How to Beat Career Burnout
Even if you love your job, the 9-to-5 routine can be exhausting at times. Aggressive deadlines, commuting, and running from meeting to meeting are enough to wear on anyone. When stress from our professional lives overloads us, we can succumb to what’s known as “burnout”. A recent Gallup poll found that 67% of full-time employees report suffering from burnout at some point.
In this article, we’ll go over the different types of job burnout, as well as some coping mechanisms to help prevent them.
Overload is what most of us think of when we hear the term “burnout”. Overload occurs when we push our boundaries by constantly working late hours and compromising our personal time. Eventually, this lack of work/life balance can cause severe exhaustion and lack of motivation.
The Solution: If you feel yourself becoming overwhelmed, it might be time to reevaluate your workload and take some items off your plate. If necessary, it may be time to speak to management about making adjustments. When your obligations are daunting and unrealistic, it does not favor you or your organization. You might also want to consider taking some time off to reset.
2. Under-Challenged Stress
Another form of burnout comes from feeling under-challenged in our work. Individuals in this group can feel undervalued and like they’re undervalued and struggle to find satisfaction from their professional life. This is common when people their roles lack incentives for learning and space for professional development. In the worst cases, this type of burnout can lead to responsibility avoidance and general detachment from one’s job.
The Solution: If you feel under-challenged, it may be time to rearrange your responsibilities to make time for personal development. Of course, finding that time is not always the easiest task.
First make an inventory of the tasks on your plate and prioritize the jobs that absolutely require your involvement. Next, set a long-term goal for a challenge you’d like to pursue; this can be a new technology to master, or a new specialty you’d like to explore. Finally, make time in your schedule to set short-term goals to help master this new talent. Every step you take will help you feel rewarded and help to bring you out of that slump. If you’re lucky, you could find a whole new passion to focus on.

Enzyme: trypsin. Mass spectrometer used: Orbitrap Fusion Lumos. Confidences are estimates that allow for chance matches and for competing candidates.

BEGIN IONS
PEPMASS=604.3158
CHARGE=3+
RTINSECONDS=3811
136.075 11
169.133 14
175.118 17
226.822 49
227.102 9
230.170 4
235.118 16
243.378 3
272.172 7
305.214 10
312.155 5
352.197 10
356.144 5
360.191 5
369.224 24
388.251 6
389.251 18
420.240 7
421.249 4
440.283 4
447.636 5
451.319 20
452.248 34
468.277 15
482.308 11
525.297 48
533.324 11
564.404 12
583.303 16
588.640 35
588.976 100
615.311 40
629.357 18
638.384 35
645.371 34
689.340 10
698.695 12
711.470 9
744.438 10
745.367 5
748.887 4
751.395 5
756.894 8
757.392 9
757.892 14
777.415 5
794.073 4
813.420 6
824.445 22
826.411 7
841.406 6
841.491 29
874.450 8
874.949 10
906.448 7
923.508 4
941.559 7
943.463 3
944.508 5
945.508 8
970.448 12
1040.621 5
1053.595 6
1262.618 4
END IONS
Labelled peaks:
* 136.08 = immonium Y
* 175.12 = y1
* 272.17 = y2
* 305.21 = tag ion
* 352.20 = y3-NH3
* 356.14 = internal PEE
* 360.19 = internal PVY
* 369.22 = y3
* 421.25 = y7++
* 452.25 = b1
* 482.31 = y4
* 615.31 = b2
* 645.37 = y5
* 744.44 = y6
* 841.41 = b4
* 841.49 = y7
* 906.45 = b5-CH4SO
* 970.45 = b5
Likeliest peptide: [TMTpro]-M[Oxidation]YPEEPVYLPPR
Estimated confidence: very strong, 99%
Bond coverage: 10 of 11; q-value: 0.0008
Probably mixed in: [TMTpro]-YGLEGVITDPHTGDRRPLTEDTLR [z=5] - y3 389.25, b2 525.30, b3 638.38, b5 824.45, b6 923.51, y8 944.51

The final form of burnout, negligence, stems from a sense of complete helplessness at work. This stems from employees feeling unable to keep up with the demands of their career. This type of burnout is typically marked by passivity and a loss of motivation.
The Solution: If you think you are experiencing negligence, it’s important to try and recover a sense of control in your position. If there are specific areas of your job that are causing you to feel helpless, don’t be afraid to seek out advice from a colleague that’s well-versed in the area you’re struggling with. Beyond this, you may have no choice but to set some personal limits- some work may need to be delayed so that you can focus on your most pressing responsibilities, or even delegated or outsourced. Sometimes the best way to regain a sense of control is to focus your energy on your job’s most rewarding projects and maintain some consistency.
Now that you’ve learned about the different types of career burnout, hopefully you’ll be better prepared to identify any personal struggles you feel down the road. If you start to feel like you are experiencing any of the above symptoms, it’s imperative to take the necessary steps to recuperate before the feeling snowballs. Remember to maintain some separation between your professional and personal life, and always practice self-care.